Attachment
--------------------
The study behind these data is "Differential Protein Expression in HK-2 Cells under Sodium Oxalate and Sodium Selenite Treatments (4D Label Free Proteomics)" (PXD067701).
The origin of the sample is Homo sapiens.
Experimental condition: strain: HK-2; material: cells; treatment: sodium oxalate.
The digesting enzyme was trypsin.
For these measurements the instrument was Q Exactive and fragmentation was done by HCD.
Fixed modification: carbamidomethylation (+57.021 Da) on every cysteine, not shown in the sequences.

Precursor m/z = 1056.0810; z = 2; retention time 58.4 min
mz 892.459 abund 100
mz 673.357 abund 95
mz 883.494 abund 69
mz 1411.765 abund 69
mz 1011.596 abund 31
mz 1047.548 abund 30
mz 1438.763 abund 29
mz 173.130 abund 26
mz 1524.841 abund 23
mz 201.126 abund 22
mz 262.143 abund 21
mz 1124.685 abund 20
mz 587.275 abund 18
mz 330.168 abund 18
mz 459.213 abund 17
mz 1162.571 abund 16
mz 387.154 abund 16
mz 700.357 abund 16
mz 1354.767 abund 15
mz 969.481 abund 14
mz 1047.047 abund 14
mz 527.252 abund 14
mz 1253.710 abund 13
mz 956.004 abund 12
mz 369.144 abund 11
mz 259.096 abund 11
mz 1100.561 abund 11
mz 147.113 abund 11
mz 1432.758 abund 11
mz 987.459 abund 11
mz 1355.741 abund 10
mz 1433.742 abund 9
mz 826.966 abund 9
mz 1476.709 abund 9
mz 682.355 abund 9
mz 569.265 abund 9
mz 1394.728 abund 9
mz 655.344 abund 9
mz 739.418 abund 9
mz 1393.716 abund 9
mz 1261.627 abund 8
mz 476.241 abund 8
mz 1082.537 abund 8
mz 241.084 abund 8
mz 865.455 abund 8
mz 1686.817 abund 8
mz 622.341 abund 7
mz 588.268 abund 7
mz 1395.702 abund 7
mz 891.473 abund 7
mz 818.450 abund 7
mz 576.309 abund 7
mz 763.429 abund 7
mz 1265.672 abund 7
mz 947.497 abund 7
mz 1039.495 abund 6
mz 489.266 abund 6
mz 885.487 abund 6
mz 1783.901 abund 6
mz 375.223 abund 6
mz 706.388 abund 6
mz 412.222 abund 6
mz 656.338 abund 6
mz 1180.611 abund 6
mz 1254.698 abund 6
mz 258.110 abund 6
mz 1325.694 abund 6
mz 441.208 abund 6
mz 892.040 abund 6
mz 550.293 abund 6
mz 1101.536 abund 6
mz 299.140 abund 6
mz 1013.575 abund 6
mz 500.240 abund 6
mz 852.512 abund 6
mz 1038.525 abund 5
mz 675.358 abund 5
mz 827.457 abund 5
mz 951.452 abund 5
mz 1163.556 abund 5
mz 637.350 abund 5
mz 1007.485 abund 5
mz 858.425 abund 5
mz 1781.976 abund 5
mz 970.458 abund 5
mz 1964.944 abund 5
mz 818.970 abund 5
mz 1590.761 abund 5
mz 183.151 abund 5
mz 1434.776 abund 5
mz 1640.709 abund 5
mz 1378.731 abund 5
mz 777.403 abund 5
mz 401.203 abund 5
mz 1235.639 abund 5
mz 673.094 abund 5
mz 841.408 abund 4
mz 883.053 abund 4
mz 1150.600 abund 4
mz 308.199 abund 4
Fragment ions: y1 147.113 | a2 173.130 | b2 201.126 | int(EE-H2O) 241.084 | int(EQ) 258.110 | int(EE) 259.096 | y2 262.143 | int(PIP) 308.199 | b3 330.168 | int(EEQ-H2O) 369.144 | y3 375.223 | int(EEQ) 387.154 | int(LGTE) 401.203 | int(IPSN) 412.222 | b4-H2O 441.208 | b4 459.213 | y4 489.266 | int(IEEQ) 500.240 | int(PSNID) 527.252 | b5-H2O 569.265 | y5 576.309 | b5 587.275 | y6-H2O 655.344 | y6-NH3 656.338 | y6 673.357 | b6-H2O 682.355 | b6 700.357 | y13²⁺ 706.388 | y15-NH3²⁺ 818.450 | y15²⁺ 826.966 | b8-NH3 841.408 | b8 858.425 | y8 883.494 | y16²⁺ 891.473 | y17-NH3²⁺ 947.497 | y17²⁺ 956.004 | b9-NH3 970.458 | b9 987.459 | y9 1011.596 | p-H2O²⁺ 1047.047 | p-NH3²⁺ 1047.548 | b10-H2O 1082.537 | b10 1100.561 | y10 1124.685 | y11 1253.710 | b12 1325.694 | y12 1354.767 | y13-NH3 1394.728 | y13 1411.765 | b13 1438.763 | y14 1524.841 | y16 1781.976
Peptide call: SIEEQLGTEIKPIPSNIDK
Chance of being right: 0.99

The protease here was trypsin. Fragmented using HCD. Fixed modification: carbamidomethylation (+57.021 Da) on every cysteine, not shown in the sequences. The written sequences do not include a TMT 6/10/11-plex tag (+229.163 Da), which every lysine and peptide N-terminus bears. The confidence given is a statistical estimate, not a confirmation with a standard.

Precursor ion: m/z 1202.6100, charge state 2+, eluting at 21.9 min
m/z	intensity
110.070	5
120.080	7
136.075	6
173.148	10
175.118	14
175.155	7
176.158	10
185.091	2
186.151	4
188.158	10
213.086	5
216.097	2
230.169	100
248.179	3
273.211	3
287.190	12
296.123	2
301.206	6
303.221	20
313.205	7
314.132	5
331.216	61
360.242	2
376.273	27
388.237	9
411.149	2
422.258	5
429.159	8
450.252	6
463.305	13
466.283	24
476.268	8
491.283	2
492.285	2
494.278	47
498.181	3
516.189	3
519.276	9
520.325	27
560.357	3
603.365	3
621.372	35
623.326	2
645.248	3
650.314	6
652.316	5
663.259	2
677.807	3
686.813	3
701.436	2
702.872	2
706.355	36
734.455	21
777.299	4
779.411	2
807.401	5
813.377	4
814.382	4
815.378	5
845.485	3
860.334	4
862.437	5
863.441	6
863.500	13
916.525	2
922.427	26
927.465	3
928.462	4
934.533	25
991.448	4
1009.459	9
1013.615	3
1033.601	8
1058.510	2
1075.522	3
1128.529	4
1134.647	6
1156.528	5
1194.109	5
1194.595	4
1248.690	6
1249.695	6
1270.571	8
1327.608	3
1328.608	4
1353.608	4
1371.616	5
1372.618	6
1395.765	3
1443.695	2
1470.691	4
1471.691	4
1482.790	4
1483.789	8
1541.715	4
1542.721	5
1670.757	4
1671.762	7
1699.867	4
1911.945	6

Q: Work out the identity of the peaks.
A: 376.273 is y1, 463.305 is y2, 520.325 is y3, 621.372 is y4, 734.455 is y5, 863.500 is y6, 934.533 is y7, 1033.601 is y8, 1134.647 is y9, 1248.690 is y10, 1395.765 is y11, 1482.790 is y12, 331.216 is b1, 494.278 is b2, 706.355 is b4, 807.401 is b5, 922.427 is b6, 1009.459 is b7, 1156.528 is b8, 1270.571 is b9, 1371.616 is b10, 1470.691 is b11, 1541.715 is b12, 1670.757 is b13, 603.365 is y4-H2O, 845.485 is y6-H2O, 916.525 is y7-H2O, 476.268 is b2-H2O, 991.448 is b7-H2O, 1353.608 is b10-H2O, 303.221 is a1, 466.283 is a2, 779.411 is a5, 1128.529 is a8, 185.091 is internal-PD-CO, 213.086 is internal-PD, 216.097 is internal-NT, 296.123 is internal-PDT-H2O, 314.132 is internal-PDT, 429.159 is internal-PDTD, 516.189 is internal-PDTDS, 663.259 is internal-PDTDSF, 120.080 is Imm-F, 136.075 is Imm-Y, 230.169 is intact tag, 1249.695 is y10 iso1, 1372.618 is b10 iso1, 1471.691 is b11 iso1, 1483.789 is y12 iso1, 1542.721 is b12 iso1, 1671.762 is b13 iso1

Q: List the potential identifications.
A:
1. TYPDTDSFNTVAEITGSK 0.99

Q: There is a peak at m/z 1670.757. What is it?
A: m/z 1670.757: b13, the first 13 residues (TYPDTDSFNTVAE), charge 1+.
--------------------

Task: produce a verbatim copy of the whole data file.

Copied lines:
The study behind these data is "Differential Protein Expression in HK-2 Cells under Sodium Oxalate and Sodium Selenite Treatments (4D Label Free Proteomics)" (PXD067701).
The origin of the sample is Homo sapiens.
Experimental condition: strain: HK-2; material: cells; treatment: sodium oxalate.
The digesting enzyme was trypsin.
For these measurements the instrument was Q Exactive and fragmentation was done by HCD.
Fixed modification: carbamidomethylation (+57.021 Da) on every cysteine, not shown in the sequences.

Precursor m/z = 1056.0810; z = 2; retention time 58.4 min
mz 892.459 abund 100
mz 673.357 abund 95
mz 883.494 abund 69
mz 1411.765 abund 69
mz 1011.596 abund 31
mz 1047.548 abund 30
mz 1438.763 abund 29
mz 173.130 abund 26
mz 1524.841 abund 23
mz 201.126 abund 22
mz 262.143 abund 21
mz 1124.685 abund 20
mz 587.275 abund 18
mz 330.168 abund 18
mz 459.213 abund 17
mz 1162.571 abund 16
mz 387.154 abund 16
mz 700.357 abund 16
mz 1354.767 abund 15
mz 969.481 abund 14
mz 1047.047 abund 14
mz 527.252 abund 14
mz 1253.710 abund 13
mz 956.004 abund 12
mz 369.144 abund 11
mz 259.096 abund 11
mz 1100.561 abund 11
mz 147.113 abund 11
mz 1432.758 abund 11
mz 987.459 abund 11
mz 1355.741 abund 10
mz 1433.742 abund 9
mz 826.966 abund 9
mz 1476.709 abund 9
mz 682.355 abund 9
mz 569.265 abund 9
mz 1394.728 abund 9
mz 655.344 abund 9
mz 739.418 abund 9
mz 1393.716 abund 9
mz 1261.627 abund 8
mz 476.241 abund 8
mz 1082.537 abund 8
mz 241.084 abund 8
mz 865.455 abund 8
mz 1686.817 abund 8
mz 622.341 abund 7
mz 588.268 abund 7
mz 1395.702 abund 7
mz 891.473 abund 7
mz 818.450 abund 7
mz 576.309 abund 7
mz 763.429 abund 7
mz 1265.672 abund 7
mz 947.497 abund 7
mz 1039.495 abund 6
mz 489.266 abund 6
mz 885.487 abund 6
mz 1783.901 abund 6
mz 375.223 abund 6
mz 706.388 abund 6
mz 412.222 abund 6
mz 656.338 abund 6
mz 1180.611 abund 6
mz 1254.698 abund 6
mz 258.110 abund 6
mz 1325.694 abund 6
mz 441.208 abund 6
mz 892.040 abund 6
mz 550.293 abund 6
mz 1101.536 abund 6
mz 299.140 abund 6
mz 1013.575 abund 6
mz 500.240 abund 6
mz 852.512 abund 6
mz 1038.525 abund 5
mz 675.358 abund 5
mz 827.457 abund 5
mz 951.452 abund 5
mz 1163.556 abund 5
mz 637.350 abund 5
mz 1007.485 abund 5
mz 858.425 abund 5
mz 1781.976 abund 5
mz 970.458 abund 5
mz 1964.944 abund 5
mz 818.970 abund 5
mz 1590.761 abund 5
mz 183.151 abund 5
mz 1434.776 abund 5
mz 1640.709 abund 5
mz 1378.731 abund 5
mz 777.403 abund 5
mz 401.203 abund 5
mz 1235.639 abund 5
mz 673.094 abund 5
mz 841.408 abund 4
mz 883.053 abund 4
mz 1150.600 abund 4
mz 308.199 abund 4
Fragment ions: y1 147.113 | a2 173.130 | b2 201.126 | int(EE-H2O) 241.084 | int(EQ) 258.110 | int(EE) 259.096 | y2 262.143 | int(PIP) 308.199 | b3 330.168 | int(EEQ-H2O) 369.144 | y3 375.223 | int(EEQ) 387.154 | int(LGTE) 401.203 | int(IPSN) 412.222 | b4-H2O 441.208 | b4 459.213 | y4 489.266 | int(IEEQ) 500.240 | int(PSNID) 527.252 | b5-H2O 569.265 | y5 576.309 | b5 587.275 | y6-H2O 655.344 | y6-NH3 656.338 | y6 673.357 | b6-H2O 682.355 | b6 700.357 | y13²⁺ 706.388 | y15-NH3²⁺ 818.450 | y15²⁺ 826.966 | b8-NH3 841.408 | b8 858.425 | y8 883.494 | y16²⁺ 891.473 | y17-NH3²⁺ 947.497 | y17²⁺ 956.004 | b9-NH3 970.458 | b9 987.459 | y9 1011.596 | p-H2O²⁺ 1047.047 | p-NH3²⁺ 1047.548 | b10-H2O 1082.537 | b10 1100.561 | y10 1124.685 | y11 1253.710 | b12 1325.694 | y12 1354.767 | y13-NH3 1394.728 | y13 1411.765 | b13 1438.763 | y14 1524.841 | y16 1781.976
Peptide call: SIEEQLGTEIKPIPSNIDK
Chance of being right: 0.99

The protease here was trypsin. Fragmented using HCD. Fixed modification: carbamidomethylation (+57.021 Da) on every cysteine, not shown in the sequences. The written sequences do not include a TMT 6/10/11-plex tag (+229.163 Da), which every lysine and peptide N-terminus bears. The confidence given is a statistical estimate, not a confirmation with a standard.

Precursor ion: m/z 1202.6100, charge state 2+, eluting at 21.9 min
m/z	intensity
110.070	5
120.080	7
136.075	6
173.148	10
175.118	14
175.155	7
176.158	10
185.091	2
186.151	4
188.158	10
213.086	5
216.097	2
230.169	100
248.179	3
273.211	3
287.190	12
296.123	2
301.206	6
303.221	20
313.205	7
314.132	5
331.216	61
360.242	2
376.273	27
388.237	9
411.149	2
422.258	5
429.159	8
450.252	6
463.305	13
466.283	24
476.268	8
491.283	2
492.285	2
494.278	47
498.181	3
516.189	3
519.276	9
520.325	27
560.357	3
603.365	3
621.372	35
623.326	2
645.248	3
650.314	6
652.316	5
663.259	2
677.807	3
686.813	3
701.436	2
702.872	2
706.355	36
734.455	21
777.299	4
779.411	2
807.401	5
813.377	4
814.382	4
815.378	5
845.485	3
860.334	4
862.437	5
863.441	6
863.500	13
916.525	2
922.427	26
927.465	3
928.462	4
934.533	25
991.448	4
1009.459	9
1013.615	3
1033.601	8
1058.510	2
1075.522	3
1128.529	4
1134.647	6
1156.528	5
1194.109	5
1194.595	4
1248.690	6
1249.695	6
1270.571	8
1327.608	3
1328.608	4
1353.608	4
1371.616	5
1372.618	6
1395.765	3
1443.695	2
1470.691	4
1471.691	4
1482.790	4
1483.789	8
1541.715	4
1542.721	5
1670.757	4
1671.762	7
1699.867	4
1911.945	6

Q: Work out the identity of the peaks.
A: 376.273 is y1, 463.305 is y2, 520.325 is y3, 621.372 is y4, 734.455 is y5, 863.500 is y6, 934.533 is y7, 1033.601 is y8, 1134.647 is y9, 1248.690 is y10, 1395.765 is y11, 1482.790 is y12, 331.216 is b1, 494.278 is b2, 706.355 is b4, 807.401 is b5, 922.427 is b6, 1009.459 is b7, 1156.528 is b8, 1270.571 is b9, 1371.616 is b10, 1470.691 is b11, 1541.715 is b12, 1670.757 is b13, 603.365 is y4-H2O, 845.485 is y6-H2O, 916.525 is y7-H2O, 476.268 is b2-H2O, 991.448 is b7-H2O, 1353.608 is b10-H2O, 303.221 is a1, 466.283 is a2, 779.411 is a5, 1128.529 is a8, 185.091 is internal-PD-CO, 213.086 is internal-PD, 216.097 is internal-NT, 296.123 is internal-PDT-H2O, 314.132 is internal-PDT, 429.159 is internal-PDTD, 516.189 is internal-PDTDS, 663.259 is internal-PDTDSF, 120.080 is Imm-F, 136.075 is Imm-Y, 230.169 is intact tag, 1249.695 is y10 iso1, 1372.618 is b10 iso1, 1471.691 is b11 iso1, 1483.789 is y12 iso1, 1542.721 is b12 iso1, 1671.762 is b13 iso1

Q: List the potential identifications.
A:
1. TYPDTDSFNTVAEITGSK 0.99

Q: There is a peak at m/z 1670.757. What is it?
A: m/z 1670.757: b13, the first 13 residues (TYPDTDSFNTVAE), charge 1+.